Magazine article The Spectator

Woman's Hour

Magazine article The Spectator

Woman's Hour

Article excerpt

Of late I have had a number of men getting in touch with me to ask which watches to buy their wives. This is one of those perennial questions that has vexed mankind ever since, well -- the invention of time. You can just imagine Marc Antony fretting about what sort of sundial to buy Cleopatra for her birthday, or Raleigh casting confusedly around whatever it was that late 16th-century London had in answer to Cartier in search of a suitably glamorous time-telling gewgaw for Queen Elizabeth I.

The problem with buying watches for women is that the issue of timepieces is one of the great faultlines in the whole Mars/Venus relationship thing. Watches are the kind of items that men look to for a little bit of welcome complication; a minute repeater here, a tourbillon there and a perpetual calendar somewhere else. Men who like watches tend to like them to perform all sorts of bravura feats of horological ingenuity that really have very little to do with life in the 21st century.

Women, on the other hand, tend to like a watch that tells the time with a degree of reliability and accuracy and, if the watch is being worn with a long dress, there is a requirement that it does so with the assistance of a few carats of diamonds. This has meant that jewellers have traditionally made the sort of watches that women want to wear; I have yet to meet a woman, who would turn down a Cartier watch. Indeed, it strikes me that some of the most well-priced and interesting vintage Cartiers are the women's jewellery watches of the mid-20th century, which also satisfy movement snobs: the innards of these watches tend to be supplied by the likes of Jaeger LeCoultre.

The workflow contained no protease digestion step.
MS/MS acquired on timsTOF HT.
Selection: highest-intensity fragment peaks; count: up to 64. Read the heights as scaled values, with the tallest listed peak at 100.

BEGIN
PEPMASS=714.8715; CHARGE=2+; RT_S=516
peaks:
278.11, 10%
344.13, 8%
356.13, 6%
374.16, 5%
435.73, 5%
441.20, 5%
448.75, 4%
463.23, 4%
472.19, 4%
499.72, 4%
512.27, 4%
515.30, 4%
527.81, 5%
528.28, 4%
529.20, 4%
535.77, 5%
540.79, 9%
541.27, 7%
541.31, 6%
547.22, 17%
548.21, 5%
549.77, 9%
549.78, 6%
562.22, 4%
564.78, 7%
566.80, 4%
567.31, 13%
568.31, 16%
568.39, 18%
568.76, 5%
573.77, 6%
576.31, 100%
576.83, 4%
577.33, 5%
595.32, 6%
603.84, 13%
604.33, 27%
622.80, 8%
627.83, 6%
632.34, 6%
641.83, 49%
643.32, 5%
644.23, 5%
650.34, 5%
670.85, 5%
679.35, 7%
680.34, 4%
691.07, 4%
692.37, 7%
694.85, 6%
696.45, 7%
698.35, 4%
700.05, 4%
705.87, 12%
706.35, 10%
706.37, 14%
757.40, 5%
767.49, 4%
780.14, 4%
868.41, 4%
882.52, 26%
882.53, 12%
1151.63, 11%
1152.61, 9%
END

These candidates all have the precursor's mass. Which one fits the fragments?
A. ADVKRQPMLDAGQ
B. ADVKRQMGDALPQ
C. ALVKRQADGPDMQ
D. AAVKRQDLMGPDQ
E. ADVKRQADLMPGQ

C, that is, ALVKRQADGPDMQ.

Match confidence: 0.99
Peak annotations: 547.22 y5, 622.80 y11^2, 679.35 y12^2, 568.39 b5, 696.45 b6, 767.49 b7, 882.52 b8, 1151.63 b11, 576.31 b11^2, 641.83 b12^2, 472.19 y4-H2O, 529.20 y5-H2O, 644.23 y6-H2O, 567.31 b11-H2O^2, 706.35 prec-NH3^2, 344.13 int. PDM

More recently, this has tended to mean that women have been fed a horological diet of quartz watches which need little looking after and no winding up. This sounds rather patronising, and a relatively new school of thought teaches that modern women are becoming increasingly like men in their taste for mechanical watches. However, I think that this has more to do with men transferring their own snobbery to the timepieces worn by the women in their lives. It is not often that one meets a woman outside the watch trade who really cares passionately about what goes on under the dial of her timepiece.

Certainly my attempts to get Mrs Foulkes into a mechanical watch were unsuccessful.

My wife has very elegant, one might say dainty, wrists, and when I was looking for a watch for her we browsed at Cartier and I tried to steer her into one of the newer Santos models with a manually wound movement. …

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